Brick Making (Pug Mill)
View of Colonial Brickyard Company workmen filling brick molds with clay at the Todd and Brown Brickyard, located behind the Williamsburg Inn, 1933. In the colonial period, clay was mixed and made pliant for brickmaking by adding water to clay pits and treading on it by foot. During the restoration of Colonial Williamsburg, however, clay was mixed in a “pug mill,” an industrial technology that came into use by the mid-nineteenth century. The pug mill (pictured as the tall, square, wood-paneled box under the lean-to) was powered by a horse or mule. The animal was harnessed and tethered to a long wooden lever, which connected to a vertical shaft within the pug mill. As the animal circled around the mill, the rotation of the wooden lever turned the vertical shaft within the mill, which was outfitted with blades and served as a mixing paddle. The paddle stirred and mixed the clay, while workmen periodically added water to the mixture to keep it at the right consistency for packing into brick molds (also known as clay molds). Once packed into molds, the clay bricks were then removed and set in the sun to dry. After a thorough drying process, bricks were fired in a brick kiln and allowed to cool, after which time they were ready for use. This Todd and Brown Brickyard was set up in an open area behind the Williamsburg Inn, where bricks were fashioned for use for the early restoration and building of Williamsburg. Today, the Colonial Williamsburg Foundation's colonial Brickyard is located on Nicholson Street, in the area behind the Peyton Randolph House and Cabinetmaker's Shop.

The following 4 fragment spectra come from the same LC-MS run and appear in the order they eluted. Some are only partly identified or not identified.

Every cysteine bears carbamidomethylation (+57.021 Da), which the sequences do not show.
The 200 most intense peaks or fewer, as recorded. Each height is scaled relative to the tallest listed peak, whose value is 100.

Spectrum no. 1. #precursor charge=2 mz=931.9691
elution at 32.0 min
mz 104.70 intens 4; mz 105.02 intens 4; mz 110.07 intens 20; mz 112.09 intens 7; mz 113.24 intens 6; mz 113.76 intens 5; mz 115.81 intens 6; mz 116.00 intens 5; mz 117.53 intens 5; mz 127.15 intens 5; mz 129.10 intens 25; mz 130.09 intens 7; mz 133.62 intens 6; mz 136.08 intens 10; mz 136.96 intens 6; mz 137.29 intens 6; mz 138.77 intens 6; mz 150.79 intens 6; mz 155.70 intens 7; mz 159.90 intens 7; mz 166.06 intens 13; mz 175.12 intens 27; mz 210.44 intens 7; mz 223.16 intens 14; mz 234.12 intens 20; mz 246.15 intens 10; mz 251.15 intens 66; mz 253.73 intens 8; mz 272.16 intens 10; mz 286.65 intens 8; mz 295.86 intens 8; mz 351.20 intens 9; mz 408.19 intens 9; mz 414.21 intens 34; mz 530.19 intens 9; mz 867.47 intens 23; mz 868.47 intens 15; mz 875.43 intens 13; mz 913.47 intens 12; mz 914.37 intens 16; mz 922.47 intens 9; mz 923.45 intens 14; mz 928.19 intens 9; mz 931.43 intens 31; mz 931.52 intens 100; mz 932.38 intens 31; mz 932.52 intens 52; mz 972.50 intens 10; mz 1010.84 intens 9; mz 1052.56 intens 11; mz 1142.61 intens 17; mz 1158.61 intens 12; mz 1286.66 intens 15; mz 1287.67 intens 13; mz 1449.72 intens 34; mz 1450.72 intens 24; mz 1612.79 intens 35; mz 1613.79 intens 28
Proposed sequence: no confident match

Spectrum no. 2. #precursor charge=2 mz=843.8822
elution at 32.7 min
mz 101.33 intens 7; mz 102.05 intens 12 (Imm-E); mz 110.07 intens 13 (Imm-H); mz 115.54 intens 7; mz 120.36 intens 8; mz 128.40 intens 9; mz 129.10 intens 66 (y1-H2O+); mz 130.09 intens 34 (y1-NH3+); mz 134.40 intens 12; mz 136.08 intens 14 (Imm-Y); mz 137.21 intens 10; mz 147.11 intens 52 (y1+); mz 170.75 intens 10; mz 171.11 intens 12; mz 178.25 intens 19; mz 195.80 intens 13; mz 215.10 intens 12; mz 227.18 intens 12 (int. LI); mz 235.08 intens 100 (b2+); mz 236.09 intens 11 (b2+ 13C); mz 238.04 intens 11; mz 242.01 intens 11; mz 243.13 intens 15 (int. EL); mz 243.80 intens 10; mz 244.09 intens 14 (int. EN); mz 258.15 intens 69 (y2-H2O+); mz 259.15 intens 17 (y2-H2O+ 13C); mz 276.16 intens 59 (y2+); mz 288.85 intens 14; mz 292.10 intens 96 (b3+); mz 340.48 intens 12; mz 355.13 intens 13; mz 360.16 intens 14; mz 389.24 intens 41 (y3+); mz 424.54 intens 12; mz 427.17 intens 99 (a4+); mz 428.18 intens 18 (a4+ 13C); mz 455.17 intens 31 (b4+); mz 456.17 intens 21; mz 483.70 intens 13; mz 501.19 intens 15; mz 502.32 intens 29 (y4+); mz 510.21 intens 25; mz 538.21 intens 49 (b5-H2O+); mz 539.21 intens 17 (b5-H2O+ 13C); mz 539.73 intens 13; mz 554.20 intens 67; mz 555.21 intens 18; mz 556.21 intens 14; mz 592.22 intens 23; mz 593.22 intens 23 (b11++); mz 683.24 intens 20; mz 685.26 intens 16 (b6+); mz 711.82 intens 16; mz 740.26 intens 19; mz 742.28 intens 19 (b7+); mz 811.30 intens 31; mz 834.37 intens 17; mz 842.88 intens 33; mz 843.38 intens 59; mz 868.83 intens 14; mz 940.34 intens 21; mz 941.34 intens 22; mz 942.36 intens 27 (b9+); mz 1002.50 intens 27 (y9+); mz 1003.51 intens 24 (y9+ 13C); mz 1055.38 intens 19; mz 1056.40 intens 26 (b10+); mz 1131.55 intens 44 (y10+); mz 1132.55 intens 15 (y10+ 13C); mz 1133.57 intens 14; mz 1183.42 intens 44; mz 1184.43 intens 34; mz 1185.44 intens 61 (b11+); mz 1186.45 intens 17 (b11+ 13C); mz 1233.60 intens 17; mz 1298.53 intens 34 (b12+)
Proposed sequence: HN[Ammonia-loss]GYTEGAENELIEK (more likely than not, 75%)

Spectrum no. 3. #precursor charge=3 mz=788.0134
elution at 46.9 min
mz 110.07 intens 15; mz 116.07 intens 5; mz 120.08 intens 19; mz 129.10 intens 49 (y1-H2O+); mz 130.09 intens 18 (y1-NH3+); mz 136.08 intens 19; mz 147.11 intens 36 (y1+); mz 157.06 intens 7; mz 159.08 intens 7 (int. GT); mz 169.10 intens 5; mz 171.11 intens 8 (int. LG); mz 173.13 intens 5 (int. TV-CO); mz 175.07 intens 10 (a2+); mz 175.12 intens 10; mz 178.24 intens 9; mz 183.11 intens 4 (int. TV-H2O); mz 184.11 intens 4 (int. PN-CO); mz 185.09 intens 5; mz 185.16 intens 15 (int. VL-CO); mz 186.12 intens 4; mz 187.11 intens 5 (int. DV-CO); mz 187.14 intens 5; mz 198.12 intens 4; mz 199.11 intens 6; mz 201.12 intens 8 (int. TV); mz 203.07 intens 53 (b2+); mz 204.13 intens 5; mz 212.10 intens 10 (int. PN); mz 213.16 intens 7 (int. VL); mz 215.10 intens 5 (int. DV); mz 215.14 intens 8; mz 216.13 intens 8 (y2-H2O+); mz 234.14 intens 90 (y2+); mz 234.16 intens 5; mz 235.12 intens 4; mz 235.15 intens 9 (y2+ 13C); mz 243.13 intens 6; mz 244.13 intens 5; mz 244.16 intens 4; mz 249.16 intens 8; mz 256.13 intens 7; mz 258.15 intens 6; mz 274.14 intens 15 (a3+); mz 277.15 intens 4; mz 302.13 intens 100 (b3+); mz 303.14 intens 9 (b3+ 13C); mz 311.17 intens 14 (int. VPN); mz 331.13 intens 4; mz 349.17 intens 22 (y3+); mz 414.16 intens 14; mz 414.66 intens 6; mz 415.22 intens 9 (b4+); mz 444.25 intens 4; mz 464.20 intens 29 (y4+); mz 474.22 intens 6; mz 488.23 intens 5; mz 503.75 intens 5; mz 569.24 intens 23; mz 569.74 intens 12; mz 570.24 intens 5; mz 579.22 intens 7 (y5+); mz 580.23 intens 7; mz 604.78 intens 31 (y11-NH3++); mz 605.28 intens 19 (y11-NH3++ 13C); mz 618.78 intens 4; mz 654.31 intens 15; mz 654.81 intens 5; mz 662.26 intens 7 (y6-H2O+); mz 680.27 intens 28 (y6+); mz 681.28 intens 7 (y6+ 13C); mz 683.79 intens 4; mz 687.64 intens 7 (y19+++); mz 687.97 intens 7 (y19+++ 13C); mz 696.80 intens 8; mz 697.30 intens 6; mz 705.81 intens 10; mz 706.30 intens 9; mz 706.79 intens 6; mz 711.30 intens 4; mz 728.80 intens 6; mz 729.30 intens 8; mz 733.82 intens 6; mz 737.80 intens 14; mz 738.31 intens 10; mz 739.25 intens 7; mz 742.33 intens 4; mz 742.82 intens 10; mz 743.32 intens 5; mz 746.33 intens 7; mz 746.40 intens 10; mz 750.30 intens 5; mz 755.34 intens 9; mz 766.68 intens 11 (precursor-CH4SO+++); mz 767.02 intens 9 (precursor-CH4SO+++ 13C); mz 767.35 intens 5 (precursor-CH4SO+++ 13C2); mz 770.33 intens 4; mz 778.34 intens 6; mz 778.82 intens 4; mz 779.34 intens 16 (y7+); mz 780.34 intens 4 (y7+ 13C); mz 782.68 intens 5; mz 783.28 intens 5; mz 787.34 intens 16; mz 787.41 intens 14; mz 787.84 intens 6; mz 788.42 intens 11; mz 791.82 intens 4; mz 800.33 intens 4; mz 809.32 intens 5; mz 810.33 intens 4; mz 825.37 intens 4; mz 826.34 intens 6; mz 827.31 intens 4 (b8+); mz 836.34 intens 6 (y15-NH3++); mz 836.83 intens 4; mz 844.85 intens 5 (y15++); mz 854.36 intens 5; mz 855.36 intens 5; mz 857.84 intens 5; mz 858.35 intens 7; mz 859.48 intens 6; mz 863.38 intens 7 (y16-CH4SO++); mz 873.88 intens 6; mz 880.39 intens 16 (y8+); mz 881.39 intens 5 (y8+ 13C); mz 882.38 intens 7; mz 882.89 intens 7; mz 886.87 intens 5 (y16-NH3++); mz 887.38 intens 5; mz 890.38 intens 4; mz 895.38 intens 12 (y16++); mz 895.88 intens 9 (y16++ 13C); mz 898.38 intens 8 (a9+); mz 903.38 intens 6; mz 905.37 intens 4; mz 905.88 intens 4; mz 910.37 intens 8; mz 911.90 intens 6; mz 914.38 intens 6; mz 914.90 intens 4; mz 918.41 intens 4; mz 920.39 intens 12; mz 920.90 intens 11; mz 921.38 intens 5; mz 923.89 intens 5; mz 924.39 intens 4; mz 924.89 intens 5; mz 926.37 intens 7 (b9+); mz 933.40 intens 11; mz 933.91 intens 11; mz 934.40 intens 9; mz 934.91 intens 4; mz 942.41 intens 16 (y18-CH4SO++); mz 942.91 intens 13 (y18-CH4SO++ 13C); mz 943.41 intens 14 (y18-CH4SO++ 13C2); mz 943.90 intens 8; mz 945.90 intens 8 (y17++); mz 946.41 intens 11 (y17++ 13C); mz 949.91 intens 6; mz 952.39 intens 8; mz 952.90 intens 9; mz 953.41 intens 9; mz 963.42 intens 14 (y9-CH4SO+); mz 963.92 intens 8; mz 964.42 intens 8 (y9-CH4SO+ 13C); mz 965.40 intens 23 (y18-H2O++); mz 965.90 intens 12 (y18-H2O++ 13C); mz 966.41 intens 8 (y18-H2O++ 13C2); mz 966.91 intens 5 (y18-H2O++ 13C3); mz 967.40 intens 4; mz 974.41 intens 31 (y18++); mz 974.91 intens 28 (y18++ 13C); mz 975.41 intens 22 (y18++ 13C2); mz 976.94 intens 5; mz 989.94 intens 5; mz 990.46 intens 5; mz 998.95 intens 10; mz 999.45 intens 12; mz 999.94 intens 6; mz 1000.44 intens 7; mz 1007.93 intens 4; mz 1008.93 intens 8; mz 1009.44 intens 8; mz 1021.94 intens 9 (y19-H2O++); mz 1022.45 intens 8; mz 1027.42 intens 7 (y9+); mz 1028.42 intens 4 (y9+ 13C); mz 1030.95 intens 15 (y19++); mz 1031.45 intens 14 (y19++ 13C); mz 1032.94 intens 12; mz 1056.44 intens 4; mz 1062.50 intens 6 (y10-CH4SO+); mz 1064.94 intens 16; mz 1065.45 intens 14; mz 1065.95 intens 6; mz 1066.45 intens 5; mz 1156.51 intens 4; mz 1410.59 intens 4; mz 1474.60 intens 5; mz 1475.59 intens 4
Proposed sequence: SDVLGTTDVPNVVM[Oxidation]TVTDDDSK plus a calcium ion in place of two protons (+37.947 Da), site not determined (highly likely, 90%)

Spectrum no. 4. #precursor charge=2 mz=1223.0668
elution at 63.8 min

In the eighteenth century, "bricks used for buildings of the town were burned on or near the site and were laid in a coarse oyster-shell lime mortar. The gray-green glaze seen on some headers was imparted by burning the bricks in a kiln fired with oakwood. Only those bricks nearest the heat acquired the glazed surface. The use of bricks rubbed down to a smooth surface or to a molded profile was a favorite means of imparting finish to a building."
(Source: A. Lawrence Kocher and Howard Dearstyne, Colonial Williamsburg: Its Buildings and Gardens, rev. ed. [Williamsburg, Va.: Colonial Williamsburg Foundation, 1961], 16).